Top five lectures this week (November 29–December 5, 2012)

Take a break from bar-hopping and learn something, for goodness’ sake!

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Illustration: Andy Forshaw

Your typical urbanite might wait until the holiday season is over to stimulate their grey matter, but why wait until you've fried more synapses on New Year's Eve? A clutch of talks this week—from luminaries like David Byrne and stalwart series like Intelligence Squared—should furnish you with enough scintillating chat to get through every party until 2013.

The Society for the Advancement of Social Studies (SASS): A Religious Experience

  • Critics choice
  • Free

This monthly lecture series is designed to both entertain and enlighten. In an evening likely to skew more toward irreverence than piety, three speakers will hold forth on the subject of religion. Brooklyn Brainery cofounder Jonathan Soma lectures on how the Bible came to be; comedian Chris Hedick takes Scientology by the horns; and Yeshiva University Museum assistant curator Zachary Levine educates on unusual artifacts—such as an early 20th-century greeting card that satirizes Tsar Nicholas of Russia—and oddities from Jewish history.

  1. Public Assembly 70 North 6th St, between Kent and Wythe Aves
  2. Tue Dec 4 at 7pm; free.
More info

“The Art of Stealing Art”

  • Critics choice

For almost as long as art has existed, there have been those who’ve tried to make off with it. In this presentation, ARTNews editor and publisher Milton Esterow discusses legendary thefts, such as the 1911 heist of that sly vixen Mona Lisa. Prepare to be captivated as Esterow tells true tales of active burglars the Balkan Bandits, who have artfully lifted works by Degas, Van Gogh and Monet in the last decade, and hear about the still-unsolved 1990 Gardner heist, in which 12 masterpieces were pinched in one night from the Isabella Stewart Gardner Museum in Boston.

  1. 92nd Street Y 1395 Lexington Ave, between 91st and 92nd Sts
  2. Thu Nov 29 at 8:15pm; $15–$34.
More info

“Brain on Fire: A Conversation Between a Writer Who Lost Her Mind and a Neuroscientist Who Can’t Believe She Got It Back”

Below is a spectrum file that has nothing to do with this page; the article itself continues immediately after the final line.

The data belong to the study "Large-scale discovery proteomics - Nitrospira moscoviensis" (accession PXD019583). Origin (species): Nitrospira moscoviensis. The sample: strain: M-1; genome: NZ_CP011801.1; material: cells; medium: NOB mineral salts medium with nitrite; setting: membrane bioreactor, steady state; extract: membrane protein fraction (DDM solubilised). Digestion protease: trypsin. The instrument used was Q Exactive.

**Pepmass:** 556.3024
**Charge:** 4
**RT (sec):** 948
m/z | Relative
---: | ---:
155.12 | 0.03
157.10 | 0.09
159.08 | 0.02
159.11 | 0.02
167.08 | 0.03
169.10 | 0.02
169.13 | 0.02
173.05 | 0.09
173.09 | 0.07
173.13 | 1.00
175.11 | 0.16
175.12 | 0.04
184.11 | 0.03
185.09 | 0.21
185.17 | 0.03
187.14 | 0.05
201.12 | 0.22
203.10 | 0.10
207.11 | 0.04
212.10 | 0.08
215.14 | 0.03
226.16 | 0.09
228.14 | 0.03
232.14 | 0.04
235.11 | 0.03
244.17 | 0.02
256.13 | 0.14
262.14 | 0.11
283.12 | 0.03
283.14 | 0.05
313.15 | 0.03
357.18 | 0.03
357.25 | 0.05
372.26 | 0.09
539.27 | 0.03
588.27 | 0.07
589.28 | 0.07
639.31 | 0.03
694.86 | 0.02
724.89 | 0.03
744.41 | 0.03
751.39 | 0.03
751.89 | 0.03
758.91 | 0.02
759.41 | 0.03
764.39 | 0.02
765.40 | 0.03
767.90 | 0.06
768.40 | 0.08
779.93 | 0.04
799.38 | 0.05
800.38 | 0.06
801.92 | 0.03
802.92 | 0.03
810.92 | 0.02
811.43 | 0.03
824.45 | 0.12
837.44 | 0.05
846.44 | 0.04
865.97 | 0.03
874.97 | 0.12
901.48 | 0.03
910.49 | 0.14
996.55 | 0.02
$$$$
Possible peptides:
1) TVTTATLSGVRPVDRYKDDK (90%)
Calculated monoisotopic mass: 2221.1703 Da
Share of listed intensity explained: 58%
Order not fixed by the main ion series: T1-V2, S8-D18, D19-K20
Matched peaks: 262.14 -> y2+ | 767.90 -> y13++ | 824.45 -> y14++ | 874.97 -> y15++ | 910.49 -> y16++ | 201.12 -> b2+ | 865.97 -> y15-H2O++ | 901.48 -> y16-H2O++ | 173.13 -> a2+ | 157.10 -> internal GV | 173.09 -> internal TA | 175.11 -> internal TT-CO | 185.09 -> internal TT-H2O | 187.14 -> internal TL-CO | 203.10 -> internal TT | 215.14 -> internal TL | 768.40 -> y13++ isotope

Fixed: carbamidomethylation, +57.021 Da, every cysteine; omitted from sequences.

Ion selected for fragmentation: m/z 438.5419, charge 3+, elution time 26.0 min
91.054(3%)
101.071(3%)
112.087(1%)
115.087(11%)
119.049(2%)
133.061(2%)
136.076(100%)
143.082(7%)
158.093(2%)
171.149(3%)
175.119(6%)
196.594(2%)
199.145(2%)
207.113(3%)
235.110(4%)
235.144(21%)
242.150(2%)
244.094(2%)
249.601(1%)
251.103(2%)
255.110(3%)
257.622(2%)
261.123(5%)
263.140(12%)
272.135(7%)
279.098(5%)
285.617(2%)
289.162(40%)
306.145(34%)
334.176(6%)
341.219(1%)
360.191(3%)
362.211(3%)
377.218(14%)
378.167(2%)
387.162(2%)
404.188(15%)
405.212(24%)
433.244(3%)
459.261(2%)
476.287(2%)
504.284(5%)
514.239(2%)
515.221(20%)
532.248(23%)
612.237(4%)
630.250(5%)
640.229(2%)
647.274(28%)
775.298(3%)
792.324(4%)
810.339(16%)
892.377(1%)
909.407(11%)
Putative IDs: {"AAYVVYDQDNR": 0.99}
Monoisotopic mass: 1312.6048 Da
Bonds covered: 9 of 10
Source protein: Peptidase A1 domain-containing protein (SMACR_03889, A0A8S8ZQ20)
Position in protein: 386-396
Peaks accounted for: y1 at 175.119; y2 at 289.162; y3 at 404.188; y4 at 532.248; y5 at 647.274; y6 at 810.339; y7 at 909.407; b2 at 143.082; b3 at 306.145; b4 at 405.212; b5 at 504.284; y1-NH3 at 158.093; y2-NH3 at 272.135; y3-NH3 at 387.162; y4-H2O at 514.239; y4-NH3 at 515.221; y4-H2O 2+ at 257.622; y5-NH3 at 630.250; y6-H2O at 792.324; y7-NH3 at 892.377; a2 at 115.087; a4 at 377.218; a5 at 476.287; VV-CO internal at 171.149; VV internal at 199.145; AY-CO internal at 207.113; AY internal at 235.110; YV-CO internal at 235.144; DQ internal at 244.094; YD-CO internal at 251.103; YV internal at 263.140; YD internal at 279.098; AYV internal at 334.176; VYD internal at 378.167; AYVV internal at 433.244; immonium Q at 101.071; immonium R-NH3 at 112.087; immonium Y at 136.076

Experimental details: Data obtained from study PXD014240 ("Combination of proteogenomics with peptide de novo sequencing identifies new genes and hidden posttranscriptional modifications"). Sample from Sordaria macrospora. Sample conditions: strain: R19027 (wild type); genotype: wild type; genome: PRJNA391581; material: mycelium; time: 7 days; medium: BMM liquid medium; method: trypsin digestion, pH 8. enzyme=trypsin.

• Critics choice

Susannah Cahalan woke up one day in an unfamiliar hospital room, unable to move or speak, with no recollection of the psychosis and violent behavior caused by a rare autoimmune disease in which her body was attacking her brain. The fast-moving illness, thought to be the cause of “demonic possession” throughout history, overwhelmed Cahalan in just a few short weeks, and the result could have been a lifetime of institutionalization or possibly even death. The newly diagnosed ailment and the last-minute intervention that saved her are the subjects of her memoir, Brain on Fire, as well as this talk between Cahalan—now a writer for the New York Post—and neuroscience graduate student Carl Schoonover.

  1. Observatory 543 Union St, between Bond and Nevins Sts, 11215
  2. Until Thu Nov 29
More info

Intelligence Squared U.S. Debates: Science Refutes God

  • Critics choice

If debate were a sport, the IQ2 series—with its heady roster of participants—would be the major leagues. The fundamental issue of evolution versus creation takes center stage as heavy hitters from both teams attempt to answer the unanswerable, like why we’re here and how we came to be. Hurling hard facts on science’s side are theoretical physicist Lawrence Krauss and Skeptic magazine founder Michael Shermer, while MIT Nuclear Science and Engineering professor Ian Hutchinson and author Dinesh D’Souza swing for the man upstairs. No matter what side you’re rooting for, you’ll want to get your contentious existence to this exchange.

  1. Merkin Concert Hall 129 W 67th St, between Broadway and Amsterdam Ave
  2. Wed Dec 5 at 6:45pm; $40, students $12.
More info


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